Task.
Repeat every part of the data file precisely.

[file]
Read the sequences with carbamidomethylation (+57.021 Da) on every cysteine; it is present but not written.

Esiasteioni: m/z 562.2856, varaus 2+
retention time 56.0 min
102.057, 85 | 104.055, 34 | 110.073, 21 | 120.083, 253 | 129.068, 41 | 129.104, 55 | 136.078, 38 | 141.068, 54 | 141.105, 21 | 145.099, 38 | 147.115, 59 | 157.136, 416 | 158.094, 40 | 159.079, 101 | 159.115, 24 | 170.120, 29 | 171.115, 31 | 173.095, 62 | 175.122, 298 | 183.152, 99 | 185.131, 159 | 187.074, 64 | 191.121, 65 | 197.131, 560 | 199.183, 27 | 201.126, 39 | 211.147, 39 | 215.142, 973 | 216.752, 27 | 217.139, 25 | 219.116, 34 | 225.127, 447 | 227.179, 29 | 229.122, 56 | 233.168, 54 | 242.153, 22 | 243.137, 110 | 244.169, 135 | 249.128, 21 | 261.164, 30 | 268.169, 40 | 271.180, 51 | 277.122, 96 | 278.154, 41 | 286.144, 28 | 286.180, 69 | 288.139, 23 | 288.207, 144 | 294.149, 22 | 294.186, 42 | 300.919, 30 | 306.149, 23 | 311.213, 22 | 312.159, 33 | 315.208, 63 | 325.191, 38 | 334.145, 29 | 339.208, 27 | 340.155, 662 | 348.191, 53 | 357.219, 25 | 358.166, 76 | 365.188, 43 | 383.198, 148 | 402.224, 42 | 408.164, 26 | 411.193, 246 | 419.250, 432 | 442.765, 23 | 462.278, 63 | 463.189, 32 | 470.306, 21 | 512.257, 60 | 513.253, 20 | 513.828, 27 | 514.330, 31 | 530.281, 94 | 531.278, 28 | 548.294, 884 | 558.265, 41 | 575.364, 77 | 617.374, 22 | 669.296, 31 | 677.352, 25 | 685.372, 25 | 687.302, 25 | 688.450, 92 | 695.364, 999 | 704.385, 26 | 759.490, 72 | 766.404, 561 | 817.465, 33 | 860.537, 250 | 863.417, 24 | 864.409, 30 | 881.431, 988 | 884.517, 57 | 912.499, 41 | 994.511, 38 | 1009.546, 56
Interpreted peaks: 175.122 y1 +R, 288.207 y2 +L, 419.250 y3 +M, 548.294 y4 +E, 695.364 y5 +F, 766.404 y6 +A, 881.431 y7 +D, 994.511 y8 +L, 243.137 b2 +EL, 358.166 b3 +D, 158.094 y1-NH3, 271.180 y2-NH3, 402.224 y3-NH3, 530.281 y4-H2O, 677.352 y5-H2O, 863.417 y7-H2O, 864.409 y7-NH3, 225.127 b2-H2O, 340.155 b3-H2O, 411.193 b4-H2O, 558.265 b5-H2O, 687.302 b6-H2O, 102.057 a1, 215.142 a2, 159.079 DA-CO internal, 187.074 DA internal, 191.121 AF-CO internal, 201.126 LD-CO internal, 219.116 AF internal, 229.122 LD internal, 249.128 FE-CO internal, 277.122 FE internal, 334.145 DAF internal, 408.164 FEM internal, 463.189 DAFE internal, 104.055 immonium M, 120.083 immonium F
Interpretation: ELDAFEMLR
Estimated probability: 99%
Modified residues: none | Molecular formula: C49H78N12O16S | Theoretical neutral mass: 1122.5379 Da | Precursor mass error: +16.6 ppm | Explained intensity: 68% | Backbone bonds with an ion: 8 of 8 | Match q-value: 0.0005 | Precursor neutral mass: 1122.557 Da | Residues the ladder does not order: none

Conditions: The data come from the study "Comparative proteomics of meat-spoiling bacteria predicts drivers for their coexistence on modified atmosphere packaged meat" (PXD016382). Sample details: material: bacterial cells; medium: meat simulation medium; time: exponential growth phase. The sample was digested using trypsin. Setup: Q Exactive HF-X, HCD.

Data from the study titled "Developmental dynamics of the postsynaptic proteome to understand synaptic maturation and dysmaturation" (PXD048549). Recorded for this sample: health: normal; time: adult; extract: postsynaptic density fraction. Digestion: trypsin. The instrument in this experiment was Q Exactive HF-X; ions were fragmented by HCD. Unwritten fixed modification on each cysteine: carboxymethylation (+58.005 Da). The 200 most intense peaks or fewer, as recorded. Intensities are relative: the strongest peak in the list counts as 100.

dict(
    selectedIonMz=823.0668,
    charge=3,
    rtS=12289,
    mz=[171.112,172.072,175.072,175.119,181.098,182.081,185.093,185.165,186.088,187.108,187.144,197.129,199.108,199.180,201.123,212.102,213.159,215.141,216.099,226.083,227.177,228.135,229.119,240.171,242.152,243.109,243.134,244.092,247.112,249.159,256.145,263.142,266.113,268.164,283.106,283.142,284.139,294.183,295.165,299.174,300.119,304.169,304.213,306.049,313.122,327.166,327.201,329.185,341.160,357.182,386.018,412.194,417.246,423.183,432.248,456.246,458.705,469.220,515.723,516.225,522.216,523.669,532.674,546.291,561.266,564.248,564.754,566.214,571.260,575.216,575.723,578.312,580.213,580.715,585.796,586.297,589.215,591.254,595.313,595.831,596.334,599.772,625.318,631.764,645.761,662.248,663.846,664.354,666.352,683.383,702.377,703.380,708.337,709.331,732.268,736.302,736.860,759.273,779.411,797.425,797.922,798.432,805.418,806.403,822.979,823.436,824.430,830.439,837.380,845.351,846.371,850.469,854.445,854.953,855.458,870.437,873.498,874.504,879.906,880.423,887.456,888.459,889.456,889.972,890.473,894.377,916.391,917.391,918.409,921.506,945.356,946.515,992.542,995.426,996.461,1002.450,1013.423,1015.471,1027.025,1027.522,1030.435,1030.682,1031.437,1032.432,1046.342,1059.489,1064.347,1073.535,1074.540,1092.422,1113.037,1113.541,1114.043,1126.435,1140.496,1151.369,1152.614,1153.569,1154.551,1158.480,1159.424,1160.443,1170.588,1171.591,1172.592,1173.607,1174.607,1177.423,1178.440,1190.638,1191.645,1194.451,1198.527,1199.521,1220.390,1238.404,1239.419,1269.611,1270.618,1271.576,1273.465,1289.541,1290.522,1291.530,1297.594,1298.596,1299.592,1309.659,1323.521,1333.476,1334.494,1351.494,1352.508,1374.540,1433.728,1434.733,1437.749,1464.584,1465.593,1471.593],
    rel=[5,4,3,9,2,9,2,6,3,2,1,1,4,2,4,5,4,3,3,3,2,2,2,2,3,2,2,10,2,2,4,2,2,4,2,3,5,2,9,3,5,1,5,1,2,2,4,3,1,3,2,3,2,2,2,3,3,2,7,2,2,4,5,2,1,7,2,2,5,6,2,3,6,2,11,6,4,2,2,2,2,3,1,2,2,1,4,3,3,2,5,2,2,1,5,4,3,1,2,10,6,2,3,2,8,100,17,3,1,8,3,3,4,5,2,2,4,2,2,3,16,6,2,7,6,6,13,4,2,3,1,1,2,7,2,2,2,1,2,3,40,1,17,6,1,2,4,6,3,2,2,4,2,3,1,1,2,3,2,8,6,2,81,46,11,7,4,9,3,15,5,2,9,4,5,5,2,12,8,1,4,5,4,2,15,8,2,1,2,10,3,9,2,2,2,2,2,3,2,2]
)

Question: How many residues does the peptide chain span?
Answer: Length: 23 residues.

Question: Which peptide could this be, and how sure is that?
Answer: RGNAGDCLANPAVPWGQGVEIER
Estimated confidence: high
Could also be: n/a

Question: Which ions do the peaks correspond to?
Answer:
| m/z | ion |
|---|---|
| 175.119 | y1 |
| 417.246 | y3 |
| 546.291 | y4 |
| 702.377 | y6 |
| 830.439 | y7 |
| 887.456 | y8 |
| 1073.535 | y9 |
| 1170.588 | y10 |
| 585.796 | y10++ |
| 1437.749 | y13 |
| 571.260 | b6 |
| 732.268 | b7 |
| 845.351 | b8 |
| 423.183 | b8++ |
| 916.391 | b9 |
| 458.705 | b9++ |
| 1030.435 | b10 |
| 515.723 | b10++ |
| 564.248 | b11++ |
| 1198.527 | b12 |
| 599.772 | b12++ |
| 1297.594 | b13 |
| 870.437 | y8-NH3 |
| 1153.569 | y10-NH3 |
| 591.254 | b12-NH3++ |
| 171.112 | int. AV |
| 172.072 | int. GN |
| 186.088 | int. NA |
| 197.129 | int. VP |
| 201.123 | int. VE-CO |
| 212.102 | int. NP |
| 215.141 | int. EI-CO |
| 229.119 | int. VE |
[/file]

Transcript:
Read the sequences with carbamidomethylation (+57.021 Da) on every cysteine; it is present but not written.

Esiasteioni: m/z 562.2856, varaus 2+
retention time 56.0 min
102.057, 85 | 104.055, 34 | 110.073, 21 | 120.083, 253 | 129.068, 41 | 129.104, 55 | 136.078, 38 | 141.068, 54 | 141.105, 21 | 145.099, 38 | 147.115, 59 | 157.136, 416 | 158.094, 40 | 159.079, 101 | 159.115, 24 | 170.120, 29 | 171.115, 31 | 173.095, 62 | 175.122, 298 | 183.152, 99 | 185.131, 159 | 187.074, 64 | 191.121, 65 | 197.131, 560 | 199.183, 27 | 201.126, 39 | 211.147, 39 | 215.142, 973 | 216.752, 27 | 217.139, 25 | 219.116, 34 | 225.127, 447 | 227.179, 29 | 229.122, 56 | 233.168, 54 | 242.153, 22 | 243.137, 110 | 244.169, 135 | 249.128, 21 | 261.164, 30 | 268.169, 40 | 271.180, 51 | 277.122, 96 | 278.154, 41 | 286.144, 28 | 286.180, 69 | 288.139, 23 | 288.207, 144 | 294.149, 22 | 294.186, 42 | 300.919, 30 | 306.149, 23 | 311.213, 22 | 312.159, 33 | 315.208, 63 | 325.191, 38 | 334.145, 29 | 339.208, 27 | 340.155, 662 | 348.191, 53 | 357.219, 25 | 358.166, 76 | 365.188, 43 | 383.198, 148 | 402.224, 42 | 408.164, 26 | 411.193, 246 | 419.250, 432 | 442.765, 23 | 462.278, 63 | 463.189, 32 | 470.306, 21 | 512.257, 60 | 513.253, 20 | 513.828, 27 | 514.330, 31 | 530.281, 94 | 531.278, 28 | 548.294, 884 | 558.265, 41 | 575.364, 77 | 617.374, 22 | 669.296, 31 | 677.352, 25 | 685.372, 25 | 687.302, 25 | 688.450, 92 | 695.364, 999 | 704.385, 26 | 759.490, 72 | 766.404, 561 | 817.465, 33 | 860.537, 250 | 863.417, 24 | 864.409, 30 | 881.431, 988 | 884.517, 57 | 912.499, 41 | 994.511, 38 | 1009.546, 56
Interpreted peaks: 175.122 y1 +R, 288.207 y2 +L, 419.250 y3 +M, 548.294 y4 +E, 695.364 y5 +F, 766.404 y6 +A, 881.431 y7 +D, 994.511 y8 +L, 243.137 b2 +EL, 358.166 b3 +D, 158.094 y1-NH3, 271.180 y2-NH3, 402.224 y3-NH3, 530.281 y4-H2O, 677.352 y5-H2O, 863.417 y7-H2O, 864.409 y7-NH3, 225.127 b2-H2O, 340.155 b3-H2O, 411.193 b4-H2O, 558.265 b5-H2O, 687.302 b6-H2O, 102.057 a1, 215.142 a2, 159.079 DA-CO internal, 187.074 DA internal, 191.121 AF-CO internal, 201.126 LD-CO internal, 219.116 AF internal, 229.122 LD internal, 249.128 FE-CO internal, 277.122 FE internal, 334.145 DAF internal, 408.164 FEM internal, 463.189 DAFE internal, 104.055 immonium M, 120.083 immonium F
Interpretation: ELDAFEMLR
Estimated probability: 99%
Modified residues: none | Molecular formula: C49H78N12O16S | Theoretical neutral mass: 1122.5379 Da | Precursor mass error: +16.6 ppm | Explained intensity: 68% | Backbone bonds with an ion: 8 of 8 | Match q-value: 0.0005 | Precursor neutral mass: 1122.557 Da | Residues the ladder does not order: none

Conditions: The data come from the study "Comparative proteomics of meat-spoiling bacteria predicts drivers for their coexistence on modified atmosphere packaged meat" (PXD016382). Sample details: material: bacterial cells; medium: meat simulation medium; time: exponential growth phase. The sample was digested using trypsin. Setup: Q Exactive HF-X, HCD.

Data from the study titled "Developmental dynamics of the postsynaptic proteome to understand synaptic maturation and dysmaturation" (PXD048549). Recorded for this sample: health: normal; time: adult; extract: postsynaptic density fraction. Digestion: trypsin. The instrument in this experiment was Q Exactive HF-X; ions were fragmented by HCD. Unwritten fixed modification on each cysteine: carboxymethylation (+58.005 Da). The 200 most intense peaks or fewer, as recorded. Intensities are relative: the strongest peak in the list counts as 100.

dict(
    selectedIonMz=823.0668,
    charge=3,
    rtS=12289,
    mz=[171.112,172.072,175.072,175.119,181.098,182.081,185.093,185.165,186.088,187.108,187.144,197.129,199.108,199.180,201.123,212.102,213.159,215.141,216.099,226.083,227.177,228.135,229.119,240.171,242.152,243.109,243.134,244.092,247.112,249.159,256.145,263.142,266.113,268.164,283.106,283.142,284.139,294.183,295.165,299.174,300.119,304.169,304.213,306.049,313.122,327.166,327.201,329.185,341.160,357.182,386.018,412.194,417.246,423.183,432.248,456.246,458.705,469.220,515.723,516.225,522.216,523.669,532.674,546.291,561.266,564.248,564.754,566.214,571.260,575.216,575.723,578.312,580.213,580.715,585.796,586.297,589.215,591.254,595.313,595.831,596.334,599.772,625.318,631.764,645.761,662.248,663.846,664.354,666.352,683.383,702.377,703.380,708.337,709.331,732.268,736.302,736.860,759.273,779.411,797.425,797.922,798.432,805.418,806.403,822.979,823.436,824.430,830.439,837.380,845.351,846.371,850.469,854.445,854.953,855.458,870.437,873.498,874.504,879.906,880.423,887.456,888.459,889.456,889.972,890.473,894.377,916.391,917.391,918.409,921.506,945.356,946.515,992.542,995.426,996.461,1002.450,1013.423,1015.471,1027.025,1027.522,1030.435,1030.682,1031.437,1032.432,1046.342,1059.489,1064.347,1073.535,1074.540,1092.422,1113.037,1113.541,1114.043,1126.435,1140.496,1151.369,1152.614,1153.569,1154.551,1158.480,1159.424,1160.443,1170.588,1171.591,1172.592,1173.607,1174.607,1177.423,1178.440,1190.638,1191.645,1194.451,1198.527,1199.521,1220.390,1238.404,1239.419,1269.611,1270.618,1271.576,1273.465,1289.541,1290.522,1291.530,1297.594,1298.596,1299.592,1309.659,1323.521,1333.476,1334.494,1351.494,1352.508,1374.540,1433.728,1434.733,1437.749,1464.584,1465.593,1471.593],
    rel=[5,4,3,9,2,9,2,6,3,2,1,1,4,2,4,5,4,3,3,3,2,2,2,2,3,2,2,10,2,2,4,2,2,4,2,3,5,2,9,3,5,1,5,1,2,2,4,3,1,3,2,3,2,2,2,3,3,2,7,2,2,4,5,2,1,7,2,2,5,6,2,3,6,2,11,6,4,2,2,2,2,3,1,2,2,1,4,3,3,2,5,2,2,1,5,4,3,1,2,10,6,2,3,2,8,100,17,3,1,8,3,3,4,5,2,2,4,2,2,3,16,6,2,7,6,6,13,4,2,3,1,1,2,7,2,2,2,1,2,3,40,1,17,6,1,2,4,6,3,2,2,4,2,3,1,1,2,3,2,8,6,2,81,46,11,7,4,9,3,15,5,2,9,4,5,5,2,12,8,1,4,5,4,2,15,8,2,1,2,10,3,9,2,2,2,2,2,3,2,2]
)

Question: How many residues does the peptide chain span?
Answer: Length: 23 residues.

Question: Which peptide could this be, and how sure is that?
Answer: RGNAGDCLANPAVPWGQGVEIER
Estimated confidence: high
Could also be: n/a

Question: Which ions do the peaks correspond to?
Answer:
| m/z | ion |
|---|---|
| 175.119 | y1 |
| 417.246 | y3 |
| 546.291 | y4 |
| 702.377 | y6 |
| 830.439 | y7 |
| 887.456 | y8 |
| 1073.535 | y9 |
| 1170.588 | y10 |
| 585.796 | y10++ |
| 1437.749 | y13 |
| 571.260 | b6 |
| 732.268 | b7 |
| 845.351 | b8 |
| 423.183 | b8++ |
| 916.391 | b9 |
| 458.705 | b9++ |
| 1030.435 | b10 |
| 515.723 | b10++ |
| 564.248 | b11++ |
| 1198.527 | b12 |
| 599.772 | b12++ |
| 1297.594 | b13 |
| 870.437 | y8-NH3 |
| 1153.569 | y10-NH3 |
| 591.254 | b12-NH3++ |
| 171.112 | int. AV |
| 172.072 | int. GN |
| 186.088 | int. NA |
| 197.129 | int. VP |
| 201.123 | int. VE-CO |
| 212.102 | int. NP |
| 215.141 | int. EI-CO |
| 229.119 | int. VE |